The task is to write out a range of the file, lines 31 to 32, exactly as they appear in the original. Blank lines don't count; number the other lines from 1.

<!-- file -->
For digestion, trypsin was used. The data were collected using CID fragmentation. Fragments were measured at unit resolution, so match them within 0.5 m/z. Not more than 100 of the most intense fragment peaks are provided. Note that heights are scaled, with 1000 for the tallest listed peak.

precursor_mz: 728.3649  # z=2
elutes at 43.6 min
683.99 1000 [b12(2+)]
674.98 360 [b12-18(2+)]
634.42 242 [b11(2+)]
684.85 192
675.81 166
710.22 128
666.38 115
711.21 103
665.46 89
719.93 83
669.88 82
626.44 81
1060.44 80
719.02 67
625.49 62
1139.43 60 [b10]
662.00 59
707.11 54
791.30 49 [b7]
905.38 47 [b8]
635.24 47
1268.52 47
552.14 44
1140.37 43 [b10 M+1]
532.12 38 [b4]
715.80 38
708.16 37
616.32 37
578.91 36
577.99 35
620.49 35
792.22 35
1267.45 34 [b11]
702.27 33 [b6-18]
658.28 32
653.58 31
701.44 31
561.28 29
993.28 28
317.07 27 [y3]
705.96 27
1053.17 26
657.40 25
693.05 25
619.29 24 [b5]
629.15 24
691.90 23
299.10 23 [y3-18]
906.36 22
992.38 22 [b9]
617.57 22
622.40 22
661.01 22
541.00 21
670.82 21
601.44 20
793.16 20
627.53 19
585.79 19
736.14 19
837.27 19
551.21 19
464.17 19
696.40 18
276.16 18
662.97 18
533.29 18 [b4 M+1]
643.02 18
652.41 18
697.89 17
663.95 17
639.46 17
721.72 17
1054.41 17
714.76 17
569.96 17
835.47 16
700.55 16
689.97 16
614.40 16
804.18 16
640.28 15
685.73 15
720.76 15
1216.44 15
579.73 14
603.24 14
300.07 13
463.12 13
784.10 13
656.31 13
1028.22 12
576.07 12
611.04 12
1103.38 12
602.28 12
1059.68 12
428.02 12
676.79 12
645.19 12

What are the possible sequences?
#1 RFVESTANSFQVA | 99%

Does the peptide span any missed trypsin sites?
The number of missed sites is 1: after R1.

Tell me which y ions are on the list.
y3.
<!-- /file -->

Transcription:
616.32 37
578.91 36